Sly Cooper


Review by Justin Johnson

Sony/Sucker Punch


Graphics: 9

Sound: 8

Gameplay: 10

Overall: 9

Fun. If I could only use one word to describe Sly Cooper, it would definitely be fun. As one of an onslaught of platformer titles as of late, Sly Cooper stands out not only because of it’s excellent cel-shaded graphics, but also it’s excellent character design, variety, pacing and story. While most games are content to leave you with some half-ass quest or motive, Sly Cooper’s storyline is well-scripted and far surpasses most modern cartoons. As a cane-wielding orphaned raccoon from a long line of thieves, you are on a quest to retrieve your family’s prized collection of thieving techniques, the Thievius Raccoonus, from the “Fiendish Five,” who stole the book when Sly was just a wee raccoon. With the aid of two sidekicks, the genius Bentley (a turtle) and the rather goofy (in a good way) Murray (a hippopotamus), you travel to five distinctive locales to take on each member of the Fiendish Five and retrieve your family heirloom.

Like Capcom’s Maximo before it, each of these five worlds consists of a hub level, which you are free to explore, and within these hubs, portals to each world’s levels. In most levels you will find bottles containing clues, find the specified amount and Bentley will crack a code you can use on that stage’s safe, earning you a new page from the Thievius Raccoonus, which usually means a new move! Learning new moves in most levels helps to keep things fresh and makes you feel like you’re constantly accomplishing your goal. Fun and unique mini-games are scattered throughout each of the five worlds, giving you a break from the standard hop ‘n’ bop fare by racing, collecting treasure chests in a submarine, and manning (or would it be “raccooning”?) a gun turret, just to name a few. The boss battles are fun and challenging, especially Ms. Ruby’s ‘voodoo-simon-says’ boss battle, in which Ms. Ruby throws voodoo attacks (a specific button), and where you’ve got to respond by tapping the corresponding button to the rhythm (think Parappa), very creative stuff for a platformer. Most of the bosses follow the old-school boss pattern, meaning you’ve got to find their weak point and exploit it, all the while dodging their attacks.

No amount of screenshots can do this game justice until you actually see it in motion, for it is a sight to behold. Sly Cooper is as close as I’ve seen any game come to presenting itself as a playable cartoon, and Sly himself is just so well-animated that even controlling him and doing elaborate maneuvers (such as the slow-motion double jump) is as fun to watch as it is to control. Slowdown can bog things down at times, and cause the graphics to display some of the trademark ps2 “jaggies” that plagued many of the systems first-generation games. Instances of this aren’t too often, but often enough for it to be a minor annoyance. Sucker Punch also nailed the cutscenes between world by creating a truly unique art style that resembles a comic book to move the storyline along. The characters in Sly are interesting, and could probably even support their own cartoon or merchandising (hint, hint Sony). The characters are diverse, yet work together well as a team (sort of like the A-Team, only not), and the bosses are each unique with their own themed world and set of baddies.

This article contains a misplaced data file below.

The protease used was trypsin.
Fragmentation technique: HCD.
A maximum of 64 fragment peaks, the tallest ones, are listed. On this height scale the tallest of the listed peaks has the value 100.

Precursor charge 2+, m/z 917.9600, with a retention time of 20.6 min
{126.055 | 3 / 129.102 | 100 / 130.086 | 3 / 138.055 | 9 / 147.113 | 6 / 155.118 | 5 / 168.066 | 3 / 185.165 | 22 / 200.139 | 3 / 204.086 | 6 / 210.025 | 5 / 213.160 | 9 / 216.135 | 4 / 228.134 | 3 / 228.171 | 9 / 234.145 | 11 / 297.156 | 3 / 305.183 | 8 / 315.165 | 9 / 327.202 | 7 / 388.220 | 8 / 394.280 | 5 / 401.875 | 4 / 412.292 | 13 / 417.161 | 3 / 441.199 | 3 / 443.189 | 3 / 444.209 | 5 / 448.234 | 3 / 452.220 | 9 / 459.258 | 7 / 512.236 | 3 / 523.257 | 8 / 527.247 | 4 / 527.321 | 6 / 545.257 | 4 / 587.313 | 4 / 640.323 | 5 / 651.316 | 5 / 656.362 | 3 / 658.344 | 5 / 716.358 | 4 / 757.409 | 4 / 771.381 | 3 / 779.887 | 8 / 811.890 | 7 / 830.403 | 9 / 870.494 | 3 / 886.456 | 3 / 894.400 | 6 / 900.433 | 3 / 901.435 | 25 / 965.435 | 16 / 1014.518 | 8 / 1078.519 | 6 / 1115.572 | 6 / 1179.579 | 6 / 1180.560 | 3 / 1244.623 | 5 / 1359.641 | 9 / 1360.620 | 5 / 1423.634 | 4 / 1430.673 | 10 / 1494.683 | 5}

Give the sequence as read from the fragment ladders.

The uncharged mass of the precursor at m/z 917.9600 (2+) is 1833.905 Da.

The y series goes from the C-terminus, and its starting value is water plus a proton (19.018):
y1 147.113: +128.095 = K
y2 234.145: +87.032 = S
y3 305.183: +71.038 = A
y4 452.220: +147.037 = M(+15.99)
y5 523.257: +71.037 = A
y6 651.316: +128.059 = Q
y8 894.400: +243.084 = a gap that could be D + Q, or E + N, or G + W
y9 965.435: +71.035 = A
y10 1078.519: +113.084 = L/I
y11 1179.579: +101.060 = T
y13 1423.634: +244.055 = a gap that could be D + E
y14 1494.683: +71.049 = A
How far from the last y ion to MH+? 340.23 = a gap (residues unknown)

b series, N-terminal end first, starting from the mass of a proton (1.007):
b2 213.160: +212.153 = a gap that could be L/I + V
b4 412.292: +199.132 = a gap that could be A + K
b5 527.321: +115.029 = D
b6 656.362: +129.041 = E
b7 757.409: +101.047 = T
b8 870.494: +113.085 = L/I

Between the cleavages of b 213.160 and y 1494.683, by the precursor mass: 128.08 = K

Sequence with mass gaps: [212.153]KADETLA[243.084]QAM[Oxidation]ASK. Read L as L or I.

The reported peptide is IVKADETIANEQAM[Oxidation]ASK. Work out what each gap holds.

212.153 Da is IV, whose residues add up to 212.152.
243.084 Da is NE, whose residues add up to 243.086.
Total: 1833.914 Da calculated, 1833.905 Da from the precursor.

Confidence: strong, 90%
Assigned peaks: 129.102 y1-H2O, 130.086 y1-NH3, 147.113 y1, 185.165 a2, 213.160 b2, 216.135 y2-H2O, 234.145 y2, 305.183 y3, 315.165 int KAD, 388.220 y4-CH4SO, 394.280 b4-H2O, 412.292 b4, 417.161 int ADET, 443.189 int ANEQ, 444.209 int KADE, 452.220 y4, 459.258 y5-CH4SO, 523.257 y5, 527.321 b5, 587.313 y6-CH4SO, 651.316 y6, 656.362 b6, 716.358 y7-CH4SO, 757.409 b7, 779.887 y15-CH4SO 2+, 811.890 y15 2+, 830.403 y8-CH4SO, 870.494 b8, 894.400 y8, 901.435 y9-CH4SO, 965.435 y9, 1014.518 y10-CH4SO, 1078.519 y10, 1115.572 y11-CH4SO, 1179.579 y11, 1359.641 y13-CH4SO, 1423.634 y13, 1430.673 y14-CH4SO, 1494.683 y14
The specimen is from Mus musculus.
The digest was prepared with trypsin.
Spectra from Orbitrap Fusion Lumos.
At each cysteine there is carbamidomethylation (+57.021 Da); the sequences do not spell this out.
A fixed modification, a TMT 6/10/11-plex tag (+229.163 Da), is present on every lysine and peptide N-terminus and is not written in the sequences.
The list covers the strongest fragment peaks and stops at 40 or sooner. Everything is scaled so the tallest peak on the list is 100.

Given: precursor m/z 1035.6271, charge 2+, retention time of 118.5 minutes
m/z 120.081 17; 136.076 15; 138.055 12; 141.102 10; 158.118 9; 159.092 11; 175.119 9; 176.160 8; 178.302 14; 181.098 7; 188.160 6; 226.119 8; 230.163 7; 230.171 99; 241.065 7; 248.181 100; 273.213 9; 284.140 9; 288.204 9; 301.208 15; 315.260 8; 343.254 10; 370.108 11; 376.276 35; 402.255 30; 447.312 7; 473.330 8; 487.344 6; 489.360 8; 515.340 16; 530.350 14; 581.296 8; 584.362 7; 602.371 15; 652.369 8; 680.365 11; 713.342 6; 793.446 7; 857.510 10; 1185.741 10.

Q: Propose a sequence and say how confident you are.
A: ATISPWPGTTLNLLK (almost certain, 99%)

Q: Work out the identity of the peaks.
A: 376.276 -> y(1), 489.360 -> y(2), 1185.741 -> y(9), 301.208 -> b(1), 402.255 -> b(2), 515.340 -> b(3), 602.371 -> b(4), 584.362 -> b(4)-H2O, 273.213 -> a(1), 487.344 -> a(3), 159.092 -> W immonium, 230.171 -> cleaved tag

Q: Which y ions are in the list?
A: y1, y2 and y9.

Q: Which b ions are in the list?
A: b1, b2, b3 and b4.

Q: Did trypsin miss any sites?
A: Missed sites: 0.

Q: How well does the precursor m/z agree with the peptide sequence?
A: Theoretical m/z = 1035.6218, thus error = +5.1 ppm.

The music changes from world to world, but it always manages to perfectly match the surrounding environment, such as the spooky theme present in Ms. Ruby’s voodoo-themed world. One nice touch is how the music almost mutes itself when you are sneaking, giving you a feeling of concentration while Sly is maneuvering his way along a ledge or sneaking up on a baddie. The voice acting is very cartoon-esque, giving each character a distinctive voice that’s very fitting of their personality. Sly’s voice acting is particularly well done, and comes across just as I imagine Sucker Punch envisioned him, smooth and confident, not unlike James Bond or Solid Snake.

Everything in Sly Cooper comes together to create a very enjoyable platforming experience, it’s just a blast to play. Sony has a great franchise character and potential mascot here, and here’s hoping they pursue it (the ending hinted at a sequel, please deliver!). Director’s commentary and some behind the scenes footage are available if you’re hardcore enough to complete each level within the “Master Thief Sprint” time (which is WAY harder than it sounds). Were it not for the spots of slowdown, I would probably give this classic a perfect score, but as it is I’m giving it a very respectable 9.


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Last updated: Sunday, April 22, 2007 09:01 PM